No one is going to be perfect on where they prioritize their money. But are you getting closer to where YOU want to be with your spending? Or are you moving further away from what you think is most important to you and spending it on what society/others tell you is supposed to make you happy?

What’s the Fix?

It’s definitely a challenge that takes some work to get spending in line with what you consider your priorities. Don’t fool yourself by thinking you’re going to go from spending $300 to $0 a month of restaurants witha  snap decision.

But think about how you would spend your money if you truly had no limitations or bills that you consider necessities to pay each month. Seriously, write it down. Now, start working towards that TODAY.

How do you make changes today? You could focus on earning more, but I like starting with spending differently.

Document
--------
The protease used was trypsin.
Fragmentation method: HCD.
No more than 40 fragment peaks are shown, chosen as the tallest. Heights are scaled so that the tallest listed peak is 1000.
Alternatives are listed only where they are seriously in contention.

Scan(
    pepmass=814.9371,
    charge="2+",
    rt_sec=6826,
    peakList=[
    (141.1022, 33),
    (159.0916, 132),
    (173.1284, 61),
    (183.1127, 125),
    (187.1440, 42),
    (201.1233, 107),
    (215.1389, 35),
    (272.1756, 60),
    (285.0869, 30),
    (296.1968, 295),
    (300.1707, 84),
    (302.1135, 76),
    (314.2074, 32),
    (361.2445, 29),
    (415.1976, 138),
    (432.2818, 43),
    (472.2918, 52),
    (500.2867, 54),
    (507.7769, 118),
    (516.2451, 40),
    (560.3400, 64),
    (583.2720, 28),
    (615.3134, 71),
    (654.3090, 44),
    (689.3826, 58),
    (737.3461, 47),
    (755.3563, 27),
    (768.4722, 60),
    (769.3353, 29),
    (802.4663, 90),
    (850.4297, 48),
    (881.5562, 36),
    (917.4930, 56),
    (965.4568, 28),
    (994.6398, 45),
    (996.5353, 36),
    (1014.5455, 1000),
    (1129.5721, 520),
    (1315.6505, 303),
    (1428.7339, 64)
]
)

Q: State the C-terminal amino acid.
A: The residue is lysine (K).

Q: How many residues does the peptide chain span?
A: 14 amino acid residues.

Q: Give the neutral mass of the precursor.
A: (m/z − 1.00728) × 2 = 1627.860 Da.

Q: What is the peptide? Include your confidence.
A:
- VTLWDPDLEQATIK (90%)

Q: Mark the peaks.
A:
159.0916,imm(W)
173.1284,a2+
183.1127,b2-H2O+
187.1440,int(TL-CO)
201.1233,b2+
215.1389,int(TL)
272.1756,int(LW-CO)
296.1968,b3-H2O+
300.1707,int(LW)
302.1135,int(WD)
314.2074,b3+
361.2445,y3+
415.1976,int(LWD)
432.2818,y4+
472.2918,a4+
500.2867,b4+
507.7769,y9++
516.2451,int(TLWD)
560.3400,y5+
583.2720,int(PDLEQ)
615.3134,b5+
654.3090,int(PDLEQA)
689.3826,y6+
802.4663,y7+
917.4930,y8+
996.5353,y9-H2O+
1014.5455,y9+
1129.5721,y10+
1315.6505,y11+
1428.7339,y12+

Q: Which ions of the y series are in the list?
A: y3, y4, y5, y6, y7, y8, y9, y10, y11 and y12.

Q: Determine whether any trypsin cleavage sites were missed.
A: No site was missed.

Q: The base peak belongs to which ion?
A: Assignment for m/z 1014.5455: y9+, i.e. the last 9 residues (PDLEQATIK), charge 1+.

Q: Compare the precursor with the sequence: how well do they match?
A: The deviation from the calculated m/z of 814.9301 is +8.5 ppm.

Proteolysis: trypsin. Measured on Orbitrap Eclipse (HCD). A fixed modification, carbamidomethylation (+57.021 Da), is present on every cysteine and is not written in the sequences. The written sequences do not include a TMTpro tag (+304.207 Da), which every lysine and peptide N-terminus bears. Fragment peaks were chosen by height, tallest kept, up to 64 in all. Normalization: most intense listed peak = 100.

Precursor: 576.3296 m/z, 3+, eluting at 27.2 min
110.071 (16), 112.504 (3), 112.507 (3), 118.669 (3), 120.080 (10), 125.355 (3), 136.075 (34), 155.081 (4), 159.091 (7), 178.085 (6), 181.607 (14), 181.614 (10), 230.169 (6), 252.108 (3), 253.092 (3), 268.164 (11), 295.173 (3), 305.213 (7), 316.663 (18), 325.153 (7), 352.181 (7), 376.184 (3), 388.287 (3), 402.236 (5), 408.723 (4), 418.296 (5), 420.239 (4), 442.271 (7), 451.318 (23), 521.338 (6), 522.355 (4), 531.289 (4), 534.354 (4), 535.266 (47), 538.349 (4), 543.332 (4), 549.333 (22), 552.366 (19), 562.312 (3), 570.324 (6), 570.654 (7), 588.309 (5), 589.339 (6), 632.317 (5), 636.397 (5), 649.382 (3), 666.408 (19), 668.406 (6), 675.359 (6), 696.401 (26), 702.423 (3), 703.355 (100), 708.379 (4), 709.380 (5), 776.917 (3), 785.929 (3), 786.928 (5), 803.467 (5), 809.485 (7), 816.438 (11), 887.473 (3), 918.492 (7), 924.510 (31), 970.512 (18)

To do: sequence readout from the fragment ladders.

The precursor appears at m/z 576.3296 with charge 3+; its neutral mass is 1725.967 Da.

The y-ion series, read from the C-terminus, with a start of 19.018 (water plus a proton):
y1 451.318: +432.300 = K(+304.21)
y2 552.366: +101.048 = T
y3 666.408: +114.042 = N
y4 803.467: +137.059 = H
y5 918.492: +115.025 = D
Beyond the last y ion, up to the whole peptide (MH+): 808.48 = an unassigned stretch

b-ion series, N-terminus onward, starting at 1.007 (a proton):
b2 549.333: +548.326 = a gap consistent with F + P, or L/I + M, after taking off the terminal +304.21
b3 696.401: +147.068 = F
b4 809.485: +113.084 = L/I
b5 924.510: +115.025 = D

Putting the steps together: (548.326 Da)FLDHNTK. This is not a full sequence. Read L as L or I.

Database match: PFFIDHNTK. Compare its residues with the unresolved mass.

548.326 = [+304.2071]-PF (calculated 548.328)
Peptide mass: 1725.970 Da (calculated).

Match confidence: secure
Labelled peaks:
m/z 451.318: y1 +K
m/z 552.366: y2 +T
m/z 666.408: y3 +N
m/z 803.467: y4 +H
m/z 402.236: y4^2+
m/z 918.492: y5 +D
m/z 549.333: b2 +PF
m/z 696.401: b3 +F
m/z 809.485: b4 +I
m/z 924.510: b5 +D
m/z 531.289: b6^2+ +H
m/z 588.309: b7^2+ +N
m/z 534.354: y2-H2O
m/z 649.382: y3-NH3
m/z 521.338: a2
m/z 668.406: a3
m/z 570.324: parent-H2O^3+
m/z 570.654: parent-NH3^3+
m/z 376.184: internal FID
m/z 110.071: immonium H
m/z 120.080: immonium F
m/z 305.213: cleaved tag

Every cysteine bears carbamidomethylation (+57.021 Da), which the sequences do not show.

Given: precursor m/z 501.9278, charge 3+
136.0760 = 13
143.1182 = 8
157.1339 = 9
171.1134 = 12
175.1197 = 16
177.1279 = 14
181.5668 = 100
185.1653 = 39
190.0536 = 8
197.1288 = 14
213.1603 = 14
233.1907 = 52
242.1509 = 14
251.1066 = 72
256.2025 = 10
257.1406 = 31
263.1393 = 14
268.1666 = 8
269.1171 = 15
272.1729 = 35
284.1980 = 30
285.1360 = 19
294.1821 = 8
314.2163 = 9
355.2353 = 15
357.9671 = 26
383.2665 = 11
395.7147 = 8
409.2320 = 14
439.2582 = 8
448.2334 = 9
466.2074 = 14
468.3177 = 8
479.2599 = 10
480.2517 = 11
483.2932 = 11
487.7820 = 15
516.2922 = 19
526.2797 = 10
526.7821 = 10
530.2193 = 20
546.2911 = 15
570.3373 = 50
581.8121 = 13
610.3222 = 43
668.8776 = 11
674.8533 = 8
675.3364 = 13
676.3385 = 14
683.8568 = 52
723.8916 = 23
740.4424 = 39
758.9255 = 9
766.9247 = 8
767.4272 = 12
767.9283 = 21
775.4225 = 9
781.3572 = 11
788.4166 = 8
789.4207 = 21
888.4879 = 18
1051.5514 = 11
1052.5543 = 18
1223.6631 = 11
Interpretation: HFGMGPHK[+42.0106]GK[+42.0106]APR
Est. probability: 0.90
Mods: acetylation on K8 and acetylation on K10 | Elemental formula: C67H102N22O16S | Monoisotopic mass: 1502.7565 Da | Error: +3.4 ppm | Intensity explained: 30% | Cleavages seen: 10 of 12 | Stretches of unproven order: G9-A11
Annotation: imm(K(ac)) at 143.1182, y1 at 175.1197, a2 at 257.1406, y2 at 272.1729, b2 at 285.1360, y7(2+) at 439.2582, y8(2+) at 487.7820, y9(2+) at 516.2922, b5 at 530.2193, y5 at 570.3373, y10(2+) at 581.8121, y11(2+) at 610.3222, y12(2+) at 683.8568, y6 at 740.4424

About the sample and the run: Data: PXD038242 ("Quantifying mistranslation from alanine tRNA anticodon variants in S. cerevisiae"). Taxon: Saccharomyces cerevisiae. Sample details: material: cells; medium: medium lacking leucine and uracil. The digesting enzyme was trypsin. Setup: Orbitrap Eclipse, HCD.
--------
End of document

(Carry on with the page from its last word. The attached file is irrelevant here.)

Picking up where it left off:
Spending less and mixing up what you’re used to doesn’t mean you have to go hardcore frugal. The point isn’t to cut out everything you love spending money on. It’s really about moving the funding around to other stuff that you just enjoy more.

Example: I HATE just about everything about owning a car, so I don’t own one and devote exactly $0 to cars.

If you’re not thrilled about buying lunch every day at work, don’t do it. If driving around in your brand new car isn’t part of what gets you most excited, sell it. If you’re living somewhere but know that you could pay less for another apartment and be just as happy, move.

Then take the money you saved on these things and put it towards what you care about. If you want to take a trip to Europe, save and buy the ticket. If you love eating sushi every week, find the money and make it happen.

When it comes to making sure money gets spent the way you want, here’s a trick for saving money for travel and other things that aren’t consistent expenses: Automatically put money aside savings. It works!